The Massachusetts Pension Reserves Investment Management Board launched the first phase of a cost-saving and return-enhancing program that follows in the footsteps of public funds from other states that, in turn, are following in the footsteps of several Canadian plans.
Phase 1 initiatives of Project SAVE include renegotiating some public equity and hedge fund manager contracts to reduce fees for the $53.9 billion Boston-based fund; investing in hedge funds rather than hedge funds of funds and exploring more passive hedge fund strategies; looking at more private equity co-investing; establishing a cash overlay; and restructuring how the fund handles claims-filing procedures and recovery from class-action litigation proceeds.
“I noticed we spend a significant amount of time talking about returns, and although that's very important, we never took an in-depth look at our cost structure,” Michael Trotsky, MassPRIM's executive director and chief investment officer, said in a telephone interview. “Not all initiatives are just around cost savings; we're looking broadly at how we're running our business.”
Project SAVE, which stands for strategic analysis for value enhancement, was created by Mr. Trotsky earlier this year to find ways to reduce costs and potentially increase returns for MassPRIM. Some of these initiatives have been implemented; others are scheduled to go into effect in early 2014. MassPRIM expects these Phase 1 initiatives to either save the fund or provide return enhancements of $101.2 million per year.
Inspiration from SWIB
MassPRIM was inspired in part by a few other pension plans that have initiated similar programs. The $86.4 billion State of Wisconsin Investment Board, Madison, has been a big influence on the Massachusetts fund. For example, SWIB saves on fees by managing a substantial amount internally, whereas MassPRIM does no in-house management.
Wisconsin manages 56% of assets internally and is looking to increase that figure. Spokeswoman Vicki Hearing said SWIB manages 86% of U.S. equities, 52% of international equities and 50% of fixed income internally. It also manages nearly all of its Treasury inflation-protected securities investments in-house.
SWIB is also seeking to reduce expenses by direct investing or co-investing in private equity.
“SWIB seems to be a step or two ahead of everyone in this regard,” said Timothy Vaill, a member of MassPRIM's investment committee and the former chairman and CEO of Boston Private Financial Holdings Inc., who retired from the Boston-based bank holding company in 2010. “We visited them and had a good discussion with them.”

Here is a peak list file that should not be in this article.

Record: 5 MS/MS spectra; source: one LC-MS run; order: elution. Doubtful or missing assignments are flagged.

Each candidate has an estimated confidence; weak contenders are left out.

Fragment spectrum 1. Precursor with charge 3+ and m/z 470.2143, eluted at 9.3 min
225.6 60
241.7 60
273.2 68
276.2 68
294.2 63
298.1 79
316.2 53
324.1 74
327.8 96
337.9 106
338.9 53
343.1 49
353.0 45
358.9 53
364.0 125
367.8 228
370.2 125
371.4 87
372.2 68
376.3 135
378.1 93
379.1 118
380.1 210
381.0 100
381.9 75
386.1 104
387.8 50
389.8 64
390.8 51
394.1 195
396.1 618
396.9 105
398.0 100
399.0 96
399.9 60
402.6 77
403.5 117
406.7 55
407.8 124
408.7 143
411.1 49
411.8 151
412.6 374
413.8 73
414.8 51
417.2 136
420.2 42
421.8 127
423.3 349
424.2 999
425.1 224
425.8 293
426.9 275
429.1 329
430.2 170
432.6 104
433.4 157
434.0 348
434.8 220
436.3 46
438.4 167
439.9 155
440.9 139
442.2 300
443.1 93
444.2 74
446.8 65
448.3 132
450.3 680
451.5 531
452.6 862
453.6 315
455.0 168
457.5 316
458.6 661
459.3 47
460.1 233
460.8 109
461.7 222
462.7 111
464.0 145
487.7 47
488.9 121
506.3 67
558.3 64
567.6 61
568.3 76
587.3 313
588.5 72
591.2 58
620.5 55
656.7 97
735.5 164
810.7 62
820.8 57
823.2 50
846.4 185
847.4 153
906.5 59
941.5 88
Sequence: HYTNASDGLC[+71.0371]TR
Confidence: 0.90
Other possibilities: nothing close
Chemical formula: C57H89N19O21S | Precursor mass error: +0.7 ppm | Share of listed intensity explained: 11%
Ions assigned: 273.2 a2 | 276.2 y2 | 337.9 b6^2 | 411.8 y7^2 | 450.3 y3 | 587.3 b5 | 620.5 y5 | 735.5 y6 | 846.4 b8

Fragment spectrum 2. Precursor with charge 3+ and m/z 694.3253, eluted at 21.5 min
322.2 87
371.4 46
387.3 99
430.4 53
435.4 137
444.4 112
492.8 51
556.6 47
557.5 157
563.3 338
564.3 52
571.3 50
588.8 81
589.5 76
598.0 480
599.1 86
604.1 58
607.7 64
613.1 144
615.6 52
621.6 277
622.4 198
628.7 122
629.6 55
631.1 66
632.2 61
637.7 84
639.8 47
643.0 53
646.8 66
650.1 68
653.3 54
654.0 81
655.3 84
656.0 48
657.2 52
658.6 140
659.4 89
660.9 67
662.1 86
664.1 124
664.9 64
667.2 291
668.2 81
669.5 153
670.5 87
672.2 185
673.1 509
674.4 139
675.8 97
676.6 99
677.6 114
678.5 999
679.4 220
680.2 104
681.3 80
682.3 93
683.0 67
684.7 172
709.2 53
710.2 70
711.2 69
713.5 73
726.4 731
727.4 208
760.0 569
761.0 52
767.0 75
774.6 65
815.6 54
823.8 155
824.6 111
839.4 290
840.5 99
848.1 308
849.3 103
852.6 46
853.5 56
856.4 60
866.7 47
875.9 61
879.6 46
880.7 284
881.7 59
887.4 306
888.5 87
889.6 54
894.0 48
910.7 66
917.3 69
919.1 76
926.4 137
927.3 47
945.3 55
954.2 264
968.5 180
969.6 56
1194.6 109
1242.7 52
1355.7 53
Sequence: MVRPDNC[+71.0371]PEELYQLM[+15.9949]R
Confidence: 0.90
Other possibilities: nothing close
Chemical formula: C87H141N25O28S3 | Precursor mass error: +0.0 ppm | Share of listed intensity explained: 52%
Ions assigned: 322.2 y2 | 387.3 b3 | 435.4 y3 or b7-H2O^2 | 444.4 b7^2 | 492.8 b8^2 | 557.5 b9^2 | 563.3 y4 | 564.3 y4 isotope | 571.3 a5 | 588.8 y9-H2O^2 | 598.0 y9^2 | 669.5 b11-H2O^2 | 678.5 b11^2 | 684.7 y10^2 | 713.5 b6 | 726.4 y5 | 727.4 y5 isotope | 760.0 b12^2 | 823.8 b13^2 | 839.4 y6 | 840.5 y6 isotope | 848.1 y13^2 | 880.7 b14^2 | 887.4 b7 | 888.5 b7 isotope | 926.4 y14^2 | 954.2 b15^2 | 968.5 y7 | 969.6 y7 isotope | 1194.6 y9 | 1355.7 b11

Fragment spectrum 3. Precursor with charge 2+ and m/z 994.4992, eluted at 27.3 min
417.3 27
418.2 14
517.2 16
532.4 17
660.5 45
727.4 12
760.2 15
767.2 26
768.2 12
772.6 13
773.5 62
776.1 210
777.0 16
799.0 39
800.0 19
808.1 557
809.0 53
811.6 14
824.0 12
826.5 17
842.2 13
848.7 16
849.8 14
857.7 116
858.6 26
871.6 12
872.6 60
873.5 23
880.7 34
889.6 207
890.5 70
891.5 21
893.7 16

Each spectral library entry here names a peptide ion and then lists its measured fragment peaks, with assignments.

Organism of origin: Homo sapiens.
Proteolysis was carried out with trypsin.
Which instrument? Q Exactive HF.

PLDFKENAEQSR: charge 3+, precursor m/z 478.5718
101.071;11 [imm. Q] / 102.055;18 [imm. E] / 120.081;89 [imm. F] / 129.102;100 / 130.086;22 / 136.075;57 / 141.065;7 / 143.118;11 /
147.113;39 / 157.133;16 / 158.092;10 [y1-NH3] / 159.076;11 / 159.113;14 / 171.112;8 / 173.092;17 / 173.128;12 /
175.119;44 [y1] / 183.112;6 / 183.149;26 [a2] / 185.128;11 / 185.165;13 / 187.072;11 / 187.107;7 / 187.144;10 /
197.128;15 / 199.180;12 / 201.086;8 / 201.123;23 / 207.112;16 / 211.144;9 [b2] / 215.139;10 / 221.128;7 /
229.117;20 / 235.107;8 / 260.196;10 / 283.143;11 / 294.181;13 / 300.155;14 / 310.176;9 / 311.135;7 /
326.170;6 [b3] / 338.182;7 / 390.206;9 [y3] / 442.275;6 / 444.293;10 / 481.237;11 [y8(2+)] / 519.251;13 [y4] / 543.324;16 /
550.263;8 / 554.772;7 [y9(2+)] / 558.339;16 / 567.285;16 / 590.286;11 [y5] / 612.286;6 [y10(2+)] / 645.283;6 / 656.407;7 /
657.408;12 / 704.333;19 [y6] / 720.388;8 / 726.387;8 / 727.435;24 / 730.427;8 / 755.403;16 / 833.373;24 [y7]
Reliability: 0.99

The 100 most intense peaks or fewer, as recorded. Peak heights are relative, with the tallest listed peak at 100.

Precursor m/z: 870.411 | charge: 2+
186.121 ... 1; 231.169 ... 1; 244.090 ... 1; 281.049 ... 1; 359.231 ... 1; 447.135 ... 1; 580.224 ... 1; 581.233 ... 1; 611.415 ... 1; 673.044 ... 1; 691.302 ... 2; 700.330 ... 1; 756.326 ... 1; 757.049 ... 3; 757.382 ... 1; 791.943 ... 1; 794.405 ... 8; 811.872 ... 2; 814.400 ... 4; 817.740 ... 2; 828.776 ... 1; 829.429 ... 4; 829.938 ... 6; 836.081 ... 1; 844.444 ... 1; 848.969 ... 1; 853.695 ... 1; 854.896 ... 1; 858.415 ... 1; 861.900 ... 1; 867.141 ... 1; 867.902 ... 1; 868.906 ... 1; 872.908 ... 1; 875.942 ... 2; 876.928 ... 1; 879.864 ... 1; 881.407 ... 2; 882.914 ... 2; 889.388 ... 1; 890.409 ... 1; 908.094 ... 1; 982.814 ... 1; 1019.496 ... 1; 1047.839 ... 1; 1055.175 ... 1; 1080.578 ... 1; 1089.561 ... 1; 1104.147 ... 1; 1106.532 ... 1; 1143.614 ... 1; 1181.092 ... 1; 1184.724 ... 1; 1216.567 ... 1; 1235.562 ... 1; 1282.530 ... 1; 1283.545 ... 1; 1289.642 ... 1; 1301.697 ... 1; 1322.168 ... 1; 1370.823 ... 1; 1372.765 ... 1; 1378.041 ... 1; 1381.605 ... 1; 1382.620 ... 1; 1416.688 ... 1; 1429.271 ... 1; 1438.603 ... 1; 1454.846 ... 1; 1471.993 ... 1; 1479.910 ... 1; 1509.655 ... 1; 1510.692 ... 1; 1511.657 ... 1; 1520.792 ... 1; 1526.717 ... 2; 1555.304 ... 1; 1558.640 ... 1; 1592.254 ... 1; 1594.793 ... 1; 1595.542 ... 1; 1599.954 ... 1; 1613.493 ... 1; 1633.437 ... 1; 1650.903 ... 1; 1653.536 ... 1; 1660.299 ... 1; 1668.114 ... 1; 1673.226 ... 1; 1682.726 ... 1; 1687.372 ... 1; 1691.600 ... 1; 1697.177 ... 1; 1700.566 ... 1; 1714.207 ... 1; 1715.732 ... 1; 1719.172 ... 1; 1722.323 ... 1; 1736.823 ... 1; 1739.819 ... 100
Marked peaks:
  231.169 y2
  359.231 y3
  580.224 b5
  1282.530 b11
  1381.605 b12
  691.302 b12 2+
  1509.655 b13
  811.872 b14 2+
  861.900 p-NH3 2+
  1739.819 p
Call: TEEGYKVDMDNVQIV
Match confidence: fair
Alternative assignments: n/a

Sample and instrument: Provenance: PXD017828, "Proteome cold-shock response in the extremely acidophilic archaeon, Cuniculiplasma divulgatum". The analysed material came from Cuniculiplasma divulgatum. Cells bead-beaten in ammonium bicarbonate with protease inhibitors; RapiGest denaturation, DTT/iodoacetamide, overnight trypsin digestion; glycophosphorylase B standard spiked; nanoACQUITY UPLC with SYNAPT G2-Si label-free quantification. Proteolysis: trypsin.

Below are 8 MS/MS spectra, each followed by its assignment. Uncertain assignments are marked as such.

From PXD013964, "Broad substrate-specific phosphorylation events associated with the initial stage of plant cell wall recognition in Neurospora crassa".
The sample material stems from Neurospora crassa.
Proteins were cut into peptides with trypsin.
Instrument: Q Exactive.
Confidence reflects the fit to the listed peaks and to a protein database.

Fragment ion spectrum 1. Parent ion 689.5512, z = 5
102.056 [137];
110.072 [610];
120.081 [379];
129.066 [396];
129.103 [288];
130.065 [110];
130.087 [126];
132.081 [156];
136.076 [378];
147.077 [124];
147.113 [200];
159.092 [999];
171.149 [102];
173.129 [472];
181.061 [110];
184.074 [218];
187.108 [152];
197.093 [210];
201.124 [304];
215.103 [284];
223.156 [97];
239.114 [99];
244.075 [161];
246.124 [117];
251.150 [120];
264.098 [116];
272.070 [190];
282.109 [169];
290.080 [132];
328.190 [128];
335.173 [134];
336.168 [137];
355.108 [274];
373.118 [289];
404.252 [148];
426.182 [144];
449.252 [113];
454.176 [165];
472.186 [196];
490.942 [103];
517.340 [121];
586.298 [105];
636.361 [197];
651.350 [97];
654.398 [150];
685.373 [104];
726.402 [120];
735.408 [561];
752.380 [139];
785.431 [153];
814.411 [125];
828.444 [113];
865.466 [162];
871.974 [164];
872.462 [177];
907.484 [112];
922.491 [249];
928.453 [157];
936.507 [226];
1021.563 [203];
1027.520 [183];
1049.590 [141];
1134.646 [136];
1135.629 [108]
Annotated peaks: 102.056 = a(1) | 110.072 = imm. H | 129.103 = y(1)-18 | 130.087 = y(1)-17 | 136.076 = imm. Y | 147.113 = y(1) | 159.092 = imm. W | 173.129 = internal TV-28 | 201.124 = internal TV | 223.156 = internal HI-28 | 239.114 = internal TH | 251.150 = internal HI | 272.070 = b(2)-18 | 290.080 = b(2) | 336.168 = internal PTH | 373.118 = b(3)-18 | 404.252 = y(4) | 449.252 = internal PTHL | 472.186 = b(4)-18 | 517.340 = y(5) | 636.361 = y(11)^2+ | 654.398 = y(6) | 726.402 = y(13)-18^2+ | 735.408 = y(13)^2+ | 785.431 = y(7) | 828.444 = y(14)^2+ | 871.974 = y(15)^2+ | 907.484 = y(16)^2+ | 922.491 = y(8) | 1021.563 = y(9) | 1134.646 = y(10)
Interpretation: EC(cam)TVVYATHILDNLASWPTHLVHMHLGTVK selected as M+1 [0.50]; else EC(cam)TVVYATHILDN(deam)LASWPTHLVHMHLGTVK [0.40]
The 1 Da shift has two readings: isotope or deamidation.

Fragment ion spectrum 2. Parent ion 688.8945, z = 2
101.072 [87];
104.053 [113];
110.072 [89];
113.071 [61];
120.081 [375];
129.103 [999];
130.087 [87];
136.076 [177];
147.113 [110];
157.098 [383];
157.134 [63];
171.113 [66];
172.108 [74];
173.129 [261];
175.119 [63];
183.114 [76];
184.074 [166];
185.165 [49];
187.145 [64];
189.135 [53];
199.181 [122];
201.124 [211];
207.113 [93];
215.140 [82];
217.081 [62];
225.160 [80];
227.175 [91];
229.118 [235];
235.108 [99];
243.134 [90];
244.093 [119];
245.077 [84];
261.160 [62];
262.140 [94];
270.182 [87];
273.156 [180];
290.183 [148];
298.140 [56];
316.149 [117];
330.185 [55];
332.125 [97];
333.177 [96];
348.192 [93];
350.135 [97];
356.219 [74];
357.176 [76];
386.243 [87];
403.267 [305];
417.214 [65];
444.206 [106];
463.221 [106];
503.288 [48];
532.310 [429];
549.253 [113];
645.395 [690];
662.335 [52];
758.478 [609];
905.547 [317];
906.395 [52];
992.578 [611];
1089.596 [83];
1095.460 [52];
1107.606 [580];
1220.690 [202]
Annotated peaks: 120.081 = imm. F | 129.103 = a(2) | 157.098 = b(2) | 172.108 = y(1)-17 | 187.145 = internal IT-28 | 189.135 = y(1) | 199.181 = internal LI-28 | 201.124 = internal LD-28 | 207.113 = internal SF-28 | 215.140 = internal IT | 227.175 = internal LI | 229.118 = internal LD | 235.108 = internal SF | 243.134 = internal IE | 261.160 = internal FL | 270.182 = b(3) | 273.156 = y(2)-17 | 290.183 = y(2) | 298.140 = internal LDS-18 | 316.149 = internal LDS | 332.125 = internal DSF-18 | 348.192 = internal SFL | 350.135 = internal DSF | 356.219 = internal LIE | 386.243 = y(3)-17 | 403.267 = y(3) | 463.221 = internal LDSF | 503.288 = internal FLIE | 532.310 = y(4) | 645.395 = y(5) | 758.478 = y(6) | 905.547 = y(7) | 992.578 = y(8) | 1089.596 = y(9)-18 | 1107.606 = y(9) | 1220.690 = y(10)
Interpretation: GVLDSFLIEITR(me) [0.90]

According to research from CEM Benchmarking, a Toronto-based benchmarking services firm that MassPRIM hired to study the fund's performance, many of MassPRIM's peers manage on average 24% of all assets internally.
SWIB wasn't the only asset owner that MassPRIM studied.
The $272.7 billion California Public Employees' Retirement System, Sacramento, manages 83% of its public equity portfolio internally and is looking to increase that percentage. The $47 billion Alaska Permanent Fund, Juneau, does co-investing and some direct investing in infrastructure and private equity, and plans to manage a portion of these public and private assets internally.
Mr. Vaill added that MassPRIM is also “watching the state of Oregon very closely,” as the Tigard-based Oregon Investment Council is proposing legislation that would grant it greater autonomy over running the $63 billion Oregon Public Employees Retirement Fund. MassPRIM also is looking at the $115.9 billion Teacher Retirement System of Texas, Austin, which is reducing expenses by co-investing with New York-based private equity firm KKR & Co. LP.
MassPRIM and other state funds actually are following in the footsteps of Canadian pension plans. Plans like the Toronto-based C$129.5 billion ($124 billion) Ontario Teachers' Pension Plan, Montreal-based C$185.9 billion Caisse de Depot et Placement du Quebec and Toronto-based C$60.8 billion Ontario Municipal Employees Retirement System have been able to make bold investments by managing assets internally through autonomous in-house teams and management subsidiaries such as the Quebec fund's Ivanhoe Cambridge and OMERS Capital Markets.
“We're looking at the Canadian funds as an example,” said Oregon Investment Council spokesman James Sinks regarding the proposed state legislation granting the Oregon fund greater operating independence.
Mr. Vaill also said MassPRIM executives spoke with some Canadian pension funds.
Maximizing legal claims
Where MassPRIM is branching out from its peers is through its litigation initiative. Through this aspect of Project SAVE, the fund developed a methodology with the help of its legal counsel to maximize claim recoveries and ensure that MassPRIM captures every available dollar in class action lawsuits.
Although MassPRIM officials are researching the advantages of making direct real estate investments and running some equity and fixed-income assets in-house, Mr. Trotsky noted that the rollout for these Phase 2 initiatives for Project SAVE “won't be for a while.”
This article originally appeared in the October 28, 2013 print issue as, "MassPRIM taking closer look at cost structure".